Military vows more offensives as Duterte insists NPA top terror threat in PH

JC Gotinga
Military vows more offensives as Duterte insists NPA top terror threat in PH
'We will strike while the iron is hot,' says the Armed Forces of the Philippines after Duterte steps up his rhetoric against communist rebels

MANILA, Philippines – The military vowed more offensives against the New People’s Army (NPA) after President Rodrigo Duterte insisted that communist rebels are the top “terrorist” threat hounding the Philippines.

As more parts of the country eased coronavirus lockdown measures, more military troops “can now be redeployed to further step up the tempo of focused military operations” against the NPA, said Armed Forces of the Philippines (AFP) spokesperson Brigadier General Edgard Arevalo in a statement on Tuesday, June 23.

This followed Duterte’s late night address on Monday, June 22, in which he said: “Terrorism is number one in our list. Actually the number one threat to the country, hindi Abu Sayyaf, hindi ‘yung mga terorista of no value. Itong high value targets, ito ‘yung mga komunista. Kaya ang utos ko talaga sa Armed Forces, sa sundalo, upakan mo, upakan mo.”

(Actually the number one threat to the country is not the Abu Sayyaf, not those terrorists of no value. These high value targets, it’s these communists. That’s why my order to the Armed Forces, to soldiers, is strike them, strike them.)

On Tuesday, Presidential Spokesperson Harry Roque said Duterte did not mean the NPA was a bigger national threat than the coronavirus pandemic, but rather the country’s top defense and security issue.

Referring to the communist-led NPA, Arevalo said, “The AFP will pursue our operational initiatives against [the] communist terrorist group, and seize the momentum given the string of successes we had very recently.”

At least 10 NPA guerrillas were killed in clashes with the military from June 16 to 23, Arevalo added. The casualties include a member of the so-called Morong 43, a group of health workers arrested in Morong, Rizal in 2020 for alleged involvement with the NPA but later released for humanitarian reasons.

Around 22 other NPA and Militia ng Bayan (NPA auxiliaries) members were captured in the same period, yielding at least 26 firearms, an improvised explosive device, 4 rifle grenades, and two electronic devices and USB flash drives “containing important information about the terrorist organization,” Arevalo said.

Reacting to the commander-in-chief’s fresh tirade against communist rebels, Arevalo said, “We will strike while the iron is hot.”

“If our current deployments have already been reaping success, we are confident that the fresh troops that will be brought back to the frontlines will have a positive impact on our campaign against the CTG (communist terrorist group) and the LTG (local terrorist group),” Arevalo added.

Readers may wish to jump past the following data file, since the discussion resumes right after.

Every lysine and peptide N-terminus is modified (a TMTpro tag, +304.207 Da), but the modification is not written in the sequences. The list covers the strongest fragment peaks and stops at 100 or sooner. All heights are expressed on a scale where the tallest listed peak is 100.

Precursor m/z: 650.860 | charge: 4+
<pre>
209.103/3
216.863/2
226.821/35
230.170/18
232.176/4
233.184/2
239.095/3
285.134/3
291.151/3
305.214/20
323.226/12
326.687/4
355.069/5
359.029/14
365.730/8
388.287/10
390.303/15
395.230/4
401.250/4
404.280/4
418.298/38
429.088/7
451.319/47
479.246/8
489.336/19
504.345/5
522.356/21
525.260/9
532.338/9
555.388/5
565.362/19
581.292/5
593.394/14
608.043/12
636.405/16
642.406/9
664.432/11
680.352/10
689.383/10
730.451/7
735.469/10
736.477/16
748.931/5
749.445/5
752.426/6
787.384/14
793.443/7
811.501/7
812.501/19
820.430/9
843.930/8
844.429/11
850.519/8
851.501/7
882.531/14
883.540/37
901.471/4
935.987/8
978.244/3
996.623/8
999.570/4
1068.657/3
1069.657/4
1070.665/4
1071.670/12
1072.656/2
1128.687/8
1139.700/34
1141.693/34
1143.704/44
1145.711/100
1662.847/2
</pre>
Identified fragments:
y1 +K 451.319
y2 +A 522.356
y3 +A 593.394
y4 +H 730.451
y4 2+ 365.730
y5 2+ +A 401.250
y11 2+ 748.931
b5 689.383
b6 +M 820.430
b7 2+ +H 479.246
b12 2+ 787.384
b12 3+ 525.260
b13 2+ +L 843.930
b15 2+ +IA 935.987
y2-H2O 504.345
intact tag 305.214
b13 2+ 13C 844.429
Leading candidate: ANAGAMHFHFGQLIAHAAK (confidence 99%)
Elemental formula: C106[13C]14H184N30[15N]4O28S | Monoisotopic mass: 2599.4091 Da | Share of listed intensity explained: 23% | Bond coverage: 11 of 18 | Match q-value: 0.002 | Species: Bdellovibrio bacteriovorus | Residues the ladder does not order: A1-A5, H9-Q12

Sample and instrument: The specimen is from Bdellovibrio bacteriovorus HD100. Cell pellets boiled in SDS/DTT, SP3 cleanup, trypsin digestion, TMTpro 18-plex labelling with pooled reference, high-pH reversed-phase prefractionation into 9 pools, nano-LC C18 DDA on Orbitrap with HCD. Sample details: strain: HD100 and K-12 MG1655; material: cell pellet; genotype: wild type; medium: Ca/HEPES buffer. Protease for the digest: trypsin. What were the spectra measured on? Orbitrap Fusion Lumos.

The AFP refers to extremist groups such as the Abu Sayyaf and the Bangsamoro Islamic Freedom Fighters as “local terrorist groups.”

The military is also on the offensive against the Abu Sayyaf in Sulu. An encounter in Patikul municipality on Monday killed one soldier and wounded 9 others, while inflicting an “undetermined number” of casualties among the Abu Sayyaf.

The Duterte administration is on a hard push to stamp out the 5-decade-old communist insurgency. It’s a complete turnaround from Duterte’s friendly stance towards the rebels early in his term, when he entertained their top leaders in Malacañang and appointed some of them to high positions. Attempts at peace negotiations went underway but bogged down in late 2017 after mutual accusations of ceasefire violations.

Nowadays, a Cabinet-led National Task Force to End Local Communist Armed Conflict (NTF-ELCAC) drives government efforts to combat NPA fronts while enticing guerrillas to defect through offers of amnesty and financial assistance.

The NTF-ELCAC is part of the government’s coronavirus task force on strategic communications. During many of Duterte’s public addresses on the public health crisis, he accused the NPA of sabotaging government response efforts, and stealing aid meant for the poor.

The military, meanwhile, was tasked with helping distribute the second tranche of the social welfare department’s emergency cash subsidy in remote and critical areas of the country, following reports of NPA attacks on cash distribution caravans.

The military and the NPA both declared ceasefires during the first month of the coronavirus lockdown, but both sides accused each other of violating the truce. Both sides have since resumed offensives.

Duterte’s office is studying the enrolled anti-terrorism bill for “constitutional infirmities,” Roque said Tuesday. The bill, which Duterte had certified as urgent, widely criticized as “draconian” and a threat to dissent, broadens the definition of terrorism and eases restrictions on military and law enforcement agents in surveilling, arresting, detaining, and prosecuting terrorism suspects. –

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JC Gotinga

JC Gotinga often reports about the West Philippine Sea, the communist insurgency, and terrorism as he covers national defense and security for Rappler. He enjoys telling stories about his hometown, Pasig City. JC has worked with Al Jazeera, CNN Philippines, News5, and CBN Asia.